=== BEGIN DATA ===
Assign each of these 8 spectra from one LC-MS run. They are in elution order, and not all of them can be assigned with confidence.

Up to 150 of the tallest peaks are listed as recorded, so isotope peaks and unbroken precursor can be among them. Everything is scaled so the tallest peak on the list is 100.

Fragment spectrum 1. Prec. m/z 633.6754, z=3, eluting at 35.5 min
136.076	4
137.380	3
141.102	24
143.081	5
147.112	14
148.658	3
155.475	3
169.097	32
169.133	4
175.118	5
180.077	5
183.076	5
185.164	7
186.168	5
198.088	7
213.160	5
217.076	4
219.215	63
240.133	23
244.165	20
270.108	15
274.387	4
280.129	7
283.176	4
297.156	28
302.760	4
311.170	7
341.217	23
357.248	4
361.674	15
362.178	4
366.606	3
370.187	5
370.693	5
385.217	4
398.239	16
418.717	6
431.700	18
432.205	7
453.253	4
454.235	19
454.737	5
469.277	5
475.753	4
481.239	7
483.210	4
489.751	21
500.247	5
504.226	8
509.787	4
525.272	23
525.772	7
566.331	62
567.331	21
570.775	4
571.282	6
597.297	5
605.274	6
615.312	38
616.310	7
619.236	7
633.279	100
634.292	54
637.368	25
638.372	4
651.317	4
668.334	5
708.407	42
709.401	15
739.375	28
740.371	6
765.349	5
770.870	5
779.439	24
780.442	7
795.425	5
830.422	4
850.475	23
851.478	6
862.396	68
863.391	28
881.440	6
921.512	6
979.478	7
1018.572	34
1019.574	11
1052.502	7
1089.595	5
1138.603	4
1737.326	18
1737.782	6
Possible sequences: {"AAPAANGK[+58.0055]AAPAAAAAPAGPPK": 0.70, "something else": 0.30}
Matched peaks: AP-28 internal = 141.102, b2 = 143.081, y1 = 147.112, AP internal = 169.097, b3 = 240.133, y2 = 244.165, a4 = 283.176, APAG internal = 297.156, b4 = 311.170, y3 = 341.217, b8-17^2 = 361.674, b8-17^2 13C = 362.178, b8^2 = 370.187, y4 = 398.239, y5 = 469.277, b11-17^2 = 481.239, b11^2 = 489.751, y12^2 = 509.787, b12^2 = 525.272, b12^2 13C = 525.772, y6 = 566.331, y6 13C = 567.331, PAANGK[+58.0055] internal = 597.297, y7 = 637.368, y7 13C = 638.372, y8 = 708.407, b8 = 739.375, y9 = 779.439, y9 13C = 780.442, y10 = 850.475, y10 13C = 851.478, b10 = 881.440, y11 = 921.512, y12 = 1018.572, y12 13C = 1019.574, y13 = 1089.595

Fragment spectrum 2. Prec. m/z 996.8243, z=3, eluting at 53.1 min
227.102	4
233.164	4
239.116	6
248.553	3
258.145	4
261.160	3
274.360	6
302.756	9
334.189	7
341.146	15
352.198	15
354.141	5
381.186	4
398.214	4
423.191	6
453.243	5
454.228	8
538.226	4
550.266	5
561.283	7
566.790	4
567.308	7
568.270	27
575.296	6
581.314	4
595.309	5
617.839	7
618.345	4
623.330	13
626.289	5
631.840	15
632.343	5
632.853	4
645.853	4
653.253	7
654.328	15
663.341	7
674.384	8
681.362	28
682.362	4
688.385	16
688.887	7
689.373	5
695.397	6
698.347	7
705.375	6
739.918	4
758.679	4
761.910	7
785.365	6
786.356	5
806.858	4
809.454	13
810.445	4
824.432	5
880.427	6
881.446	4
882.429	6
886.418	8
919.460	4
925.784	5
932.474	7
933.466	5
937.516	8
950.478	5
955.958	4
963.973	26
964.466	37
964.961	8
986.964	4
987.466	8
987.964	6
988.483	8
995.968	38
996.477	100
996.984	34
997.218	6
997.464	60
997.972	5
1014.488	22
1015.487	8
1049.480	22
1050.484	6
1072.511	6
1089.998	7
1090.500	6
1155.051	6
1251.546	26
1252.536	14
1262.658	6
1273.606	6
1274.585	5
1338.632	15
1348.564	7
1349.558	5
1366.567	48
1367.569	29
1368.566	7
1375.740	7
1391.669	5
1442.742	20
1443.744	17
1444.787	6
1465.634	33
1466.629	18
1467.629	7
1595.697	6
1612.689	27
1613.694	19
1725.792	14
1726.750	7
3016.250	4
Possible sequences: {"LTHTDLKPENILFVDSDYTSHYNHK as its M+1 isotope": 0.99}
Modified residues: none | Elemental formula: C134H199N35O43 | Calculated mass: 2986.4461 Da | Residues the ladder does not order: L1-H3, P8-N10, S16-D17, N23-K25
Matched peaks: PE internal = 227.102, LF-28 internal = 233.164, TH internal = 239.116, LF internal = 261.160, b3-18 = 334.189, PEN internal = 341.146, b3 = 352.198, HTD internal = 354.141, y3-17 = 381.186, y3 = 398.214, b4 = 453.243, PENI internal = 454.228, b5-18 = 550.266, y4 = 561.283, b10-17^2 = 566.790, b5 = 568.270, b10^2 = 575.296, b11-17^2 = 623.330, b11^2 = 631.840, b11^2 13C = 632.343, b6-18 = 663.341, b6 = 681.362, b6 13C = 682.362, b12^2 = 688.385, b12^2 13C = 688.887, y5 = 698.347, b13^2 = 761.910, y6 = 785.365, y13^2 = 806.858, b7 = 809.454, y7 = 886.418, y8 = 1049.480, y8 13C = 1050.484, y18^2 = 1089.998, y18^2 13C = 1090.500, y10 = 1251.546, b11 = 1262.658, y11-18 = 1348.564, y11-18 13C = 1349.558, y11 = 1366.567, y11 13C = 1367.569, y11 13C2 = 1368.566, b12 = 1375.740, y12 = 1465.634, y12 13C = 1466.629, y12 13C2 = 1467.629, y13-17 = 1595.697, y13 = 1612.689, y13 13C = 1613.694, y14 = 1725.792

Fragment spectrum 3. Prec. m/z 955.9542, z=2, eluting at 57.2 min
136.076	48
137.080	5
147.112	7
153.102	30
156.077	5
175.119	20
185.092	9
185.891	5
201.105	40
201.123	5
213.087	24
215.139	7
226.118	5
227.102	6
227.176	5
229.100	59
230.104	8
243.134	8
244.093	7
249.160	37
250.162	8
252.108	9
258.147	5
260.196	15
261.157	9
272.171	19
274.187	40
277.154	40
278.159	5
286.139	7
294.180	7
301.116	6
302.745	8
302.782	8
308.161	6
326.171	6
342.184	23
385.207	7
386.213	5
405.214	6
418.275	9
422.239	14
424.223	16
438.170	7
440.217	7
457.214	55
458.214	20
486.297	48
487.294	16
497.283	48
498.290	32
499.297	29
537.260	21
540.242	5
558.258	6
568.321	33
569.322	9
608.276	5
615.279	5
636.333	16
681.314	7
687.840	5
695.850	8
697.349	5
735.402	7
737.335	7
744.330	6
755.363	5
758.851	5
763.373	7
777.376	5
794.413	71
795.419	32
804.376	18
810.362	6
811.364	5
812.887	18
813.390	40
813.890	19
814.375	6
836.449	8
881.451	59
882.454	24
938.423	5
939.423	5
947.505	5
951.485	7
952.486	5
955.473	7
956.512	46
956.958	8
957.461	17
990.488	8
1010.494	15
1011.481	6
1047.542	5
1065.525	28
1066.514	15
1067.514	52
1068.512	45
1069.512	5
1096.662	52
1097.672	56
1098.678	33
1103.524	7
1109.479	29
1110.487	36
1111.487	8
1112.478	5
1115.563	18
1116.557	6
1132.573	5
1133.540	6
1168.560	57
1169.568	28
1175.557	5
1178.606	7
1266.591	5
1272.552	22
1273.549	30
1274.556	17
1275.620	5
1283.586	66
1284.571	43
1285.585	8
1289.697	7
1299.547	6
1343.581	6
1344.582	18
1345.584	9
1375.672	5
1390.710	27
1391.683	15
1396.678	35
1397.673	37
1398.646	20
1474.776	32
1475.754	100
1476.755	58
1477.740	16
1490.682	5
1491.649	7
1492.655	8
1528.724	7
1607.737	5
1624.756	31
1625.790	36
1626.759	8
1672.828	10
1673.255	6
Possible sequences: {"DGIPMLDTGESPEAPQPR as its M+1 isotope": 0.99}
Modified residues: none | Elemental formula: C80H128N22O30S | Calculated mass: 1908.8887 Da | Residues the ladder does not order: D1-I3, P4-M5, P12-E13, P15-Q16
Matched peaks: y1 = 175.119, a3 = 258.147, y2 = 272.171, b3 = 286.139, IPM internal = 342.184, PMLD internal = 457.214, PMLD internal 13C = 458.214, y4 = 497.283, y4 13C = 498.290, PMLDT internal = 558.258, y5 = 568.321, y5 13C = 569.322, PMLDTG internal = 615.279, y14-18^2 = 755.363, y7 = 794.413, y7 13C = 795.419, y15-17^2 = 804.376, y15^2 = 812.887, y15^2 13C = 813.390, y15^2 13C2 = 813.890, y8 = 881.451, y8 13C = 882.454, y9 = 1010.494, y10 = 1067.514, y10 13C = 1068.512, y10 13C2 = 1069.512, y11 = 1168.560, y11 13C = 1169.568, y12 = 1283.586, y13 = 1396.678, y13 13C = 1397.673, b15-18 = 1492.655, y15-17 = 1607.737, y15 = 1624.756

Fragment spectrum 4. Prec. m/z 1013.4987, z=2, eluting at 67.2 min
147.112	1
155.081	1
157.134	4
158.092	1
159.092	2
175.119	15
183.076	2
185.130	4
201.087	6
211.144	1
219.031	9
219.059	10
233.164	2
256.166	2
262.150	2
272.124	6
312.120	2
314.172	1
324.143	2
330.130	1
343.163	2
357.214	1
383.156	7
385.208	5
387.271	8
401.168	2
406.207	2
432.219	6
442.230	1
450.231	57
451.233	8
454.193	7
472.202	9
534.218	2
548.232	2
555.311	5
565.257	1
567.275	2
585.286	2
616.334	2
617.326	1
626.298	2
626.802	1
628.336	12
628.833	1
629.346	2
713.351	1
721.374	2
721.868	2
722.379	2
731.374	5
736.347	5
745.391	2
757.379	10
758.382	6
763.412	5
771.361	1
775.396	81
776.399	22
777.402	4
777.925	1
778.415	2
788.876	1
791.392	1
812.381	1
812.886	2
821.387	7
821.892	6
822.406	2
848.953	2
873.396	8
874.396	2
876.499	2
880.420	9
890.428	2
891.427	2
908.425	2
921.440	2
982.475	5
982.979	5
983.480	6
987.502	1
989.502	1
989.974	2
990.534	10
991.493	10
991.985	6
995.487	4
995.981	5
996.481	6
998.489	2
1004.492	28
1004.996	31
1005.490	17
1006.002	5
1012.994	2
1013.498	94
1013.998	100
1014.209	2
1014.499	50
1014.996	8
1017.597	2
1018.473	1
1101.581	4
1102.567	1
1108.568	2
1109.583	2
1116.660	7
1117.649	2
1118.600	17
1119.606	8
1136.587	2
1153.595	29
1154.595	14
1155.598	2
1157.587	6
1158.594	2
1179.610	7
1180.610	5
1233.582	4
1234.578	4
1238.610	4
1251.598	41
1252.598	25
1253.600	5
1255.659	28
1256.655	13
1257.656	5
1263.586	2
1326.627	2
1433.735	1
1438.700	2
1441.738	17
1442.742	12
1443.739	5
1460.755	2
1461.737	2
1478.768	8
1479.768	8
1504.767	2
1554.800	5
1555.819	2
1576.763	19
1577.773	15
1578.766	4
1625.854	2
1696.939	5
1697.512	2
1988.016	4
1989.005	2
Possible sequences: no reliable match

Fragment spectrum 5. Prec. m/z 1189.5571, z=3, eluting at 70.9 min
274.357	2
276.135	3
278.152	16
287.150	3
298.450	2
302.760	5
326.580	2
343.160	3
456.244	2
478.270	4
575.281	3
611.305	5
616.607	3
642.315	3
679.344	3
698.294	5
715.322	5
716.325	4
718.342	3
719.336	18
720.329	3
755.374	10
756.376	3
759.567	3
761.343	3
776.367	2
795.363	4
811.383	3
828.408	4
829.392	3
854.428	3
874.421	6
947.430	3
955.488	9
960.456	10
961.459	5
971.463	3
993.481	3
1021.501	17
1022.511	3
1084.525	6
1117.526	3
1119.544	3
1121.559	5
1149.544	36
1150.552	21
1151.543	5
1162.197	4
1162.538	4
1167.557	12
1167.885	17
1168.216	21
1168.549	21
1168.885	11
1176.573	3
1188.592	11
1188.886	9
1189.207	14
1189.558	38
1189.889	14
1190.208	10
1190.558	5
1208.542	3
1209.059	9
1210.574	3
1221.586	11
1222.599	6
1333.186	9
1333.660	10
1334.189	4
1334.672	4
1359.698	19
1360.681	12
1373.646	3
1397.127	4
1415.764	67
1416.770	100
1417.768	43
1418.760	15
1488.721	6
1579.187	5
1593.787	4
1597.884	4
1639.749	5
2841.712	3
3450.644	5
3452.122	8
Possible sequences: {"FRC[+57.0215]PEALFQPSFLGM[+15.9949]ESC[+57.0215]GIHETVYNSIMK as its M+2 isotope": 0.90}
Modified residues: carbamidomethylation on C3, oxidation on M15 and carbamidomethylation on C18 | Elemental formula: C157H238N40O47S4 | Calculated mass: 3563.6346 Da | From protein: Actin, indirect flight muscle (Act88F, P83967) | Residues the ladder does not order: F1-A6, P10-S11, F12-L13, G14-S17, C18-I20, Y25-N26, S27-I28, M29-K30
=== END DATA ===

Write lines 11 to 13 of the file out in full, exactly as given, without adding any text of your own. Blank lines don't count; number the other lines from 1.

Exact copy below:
169.097	32
169.133	4
175.118	5